Why broadened marketing has enriched marketing

Philip Kotler*

*Corresponding author for this work

Research output: Contribution to journalComment/debatepeer-review

15 Scopus citations


The marketing discipline, which emerged in the early 1900s, spent its first 70 years focused on describing and evaluating how for-profit organizations conduct their commercial operations with products and services. Starting in the 1970s, marketing scholars – Philip Kotler, Sidney Levy, Gerald Zaltman, and Richard Bagozzi – wrote a series of articles showing that marketing activities go on in the non-profit sector as well. They proposed that the marketing discipline would be enriched by working with the “marketing” problems of non-profit and public organizations--not just the marketing problems of commercial organizations. This subsequently came to be known as the “broadening of marketing.” A few years later, some marketers challenged the broadening idea as not belonging in the discipline of marketing. The broadening scholars suggested carrying out a referendum with marketing professors. The subsequent vote proved to be overwhelmingly in favor of the broadening movement. More recently, Adel El-Ansary and co-authors (El-Ansary et al. AMS Review,2018) raised the question of whether the broadening work is part of a larger paradigm that might lead to a general theory of marketing.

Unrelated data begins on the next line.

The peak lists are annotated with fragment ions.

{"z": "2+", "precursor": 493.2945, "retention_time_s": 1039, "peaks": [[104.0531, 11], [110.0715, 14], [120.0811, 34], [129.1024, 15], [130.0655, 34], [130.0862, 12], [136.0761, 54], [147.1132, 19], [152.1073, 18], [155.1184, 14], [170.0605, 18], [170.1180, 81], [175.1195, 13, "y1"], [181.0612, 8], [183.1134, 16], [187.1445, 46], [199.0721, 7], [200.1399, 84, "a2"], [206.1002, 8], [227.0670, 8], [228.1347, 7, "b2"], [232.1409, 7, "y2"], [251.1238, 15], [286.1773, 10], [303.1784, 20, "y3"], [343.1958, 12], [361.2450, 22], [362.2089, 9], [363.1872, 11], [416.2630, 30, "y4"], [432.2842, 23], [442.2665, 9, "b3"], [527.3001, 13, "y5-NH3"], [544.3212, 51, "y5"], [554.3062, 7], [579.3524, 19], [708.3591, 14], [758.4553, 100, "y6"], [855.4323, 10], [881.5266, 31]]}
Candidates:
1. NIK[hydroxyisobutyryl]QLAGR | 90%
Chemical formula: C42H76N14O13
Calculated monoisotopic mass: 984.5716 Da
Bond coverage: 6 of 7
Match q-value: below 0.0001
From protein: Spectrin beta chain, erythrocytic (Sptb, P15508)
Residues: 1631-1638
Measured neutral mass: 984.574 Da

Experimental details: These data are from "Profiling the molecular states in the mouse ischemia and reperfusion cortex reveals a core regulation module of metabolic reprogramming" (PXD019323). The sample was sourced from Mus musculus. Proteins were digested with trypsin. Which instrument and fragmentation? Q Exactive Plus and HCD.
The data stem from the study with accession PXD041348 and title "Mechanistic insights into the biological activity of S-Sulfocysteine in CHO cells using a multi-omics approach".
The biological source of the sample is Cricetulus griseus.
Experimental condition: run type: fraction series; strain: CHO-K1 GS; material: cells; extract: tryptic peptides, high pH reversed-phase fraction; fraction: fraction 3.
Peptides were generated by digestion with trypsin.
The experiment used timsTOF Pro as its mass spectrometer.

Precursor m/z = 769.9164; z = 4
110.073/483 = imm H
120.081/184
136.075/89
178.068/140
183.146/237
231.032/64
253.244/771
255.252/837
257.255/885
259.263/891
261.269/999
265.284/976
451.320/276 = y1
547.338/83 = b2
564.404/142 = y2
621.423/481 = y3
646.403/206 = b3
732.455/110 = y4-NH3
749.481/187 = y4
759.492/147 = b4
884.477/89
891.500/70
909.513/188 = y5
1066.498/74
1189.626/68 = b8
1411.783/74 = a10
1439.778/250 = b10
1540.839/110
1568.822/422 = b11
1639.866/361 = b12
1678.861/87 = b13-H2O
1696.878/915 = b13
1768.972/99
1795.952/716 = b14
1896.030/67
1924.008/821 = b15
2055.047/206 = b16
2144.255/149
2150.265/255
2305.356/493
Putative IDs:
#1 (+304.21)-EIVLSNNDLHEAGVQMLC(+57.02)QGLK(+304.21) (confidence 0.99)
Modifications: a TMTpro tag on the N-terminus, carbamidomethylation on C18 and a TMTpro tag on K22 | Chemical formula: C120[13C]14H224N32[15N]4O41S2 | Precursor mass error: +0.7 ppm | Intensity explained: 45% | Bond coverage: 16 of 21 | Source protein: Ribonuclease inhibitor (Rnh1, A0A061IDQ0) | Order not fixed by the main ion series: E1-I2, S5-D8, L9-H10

Original languageEnglish (US)
Pages (from-to)20-22
Number of pages3
JournalAMS Review
Issue number1-2
StatePublished - Jun 2018


  • A general theory of marketing
  • Broadening of marketing
  • Demarketing
  • Gerald Zaltman
  • Museum marketing
  • Philip Kotler
  • Richard Bagozzi
  • Sidney Levy
  • Social marketing

ASJC Scopus subject areas

  • Marketing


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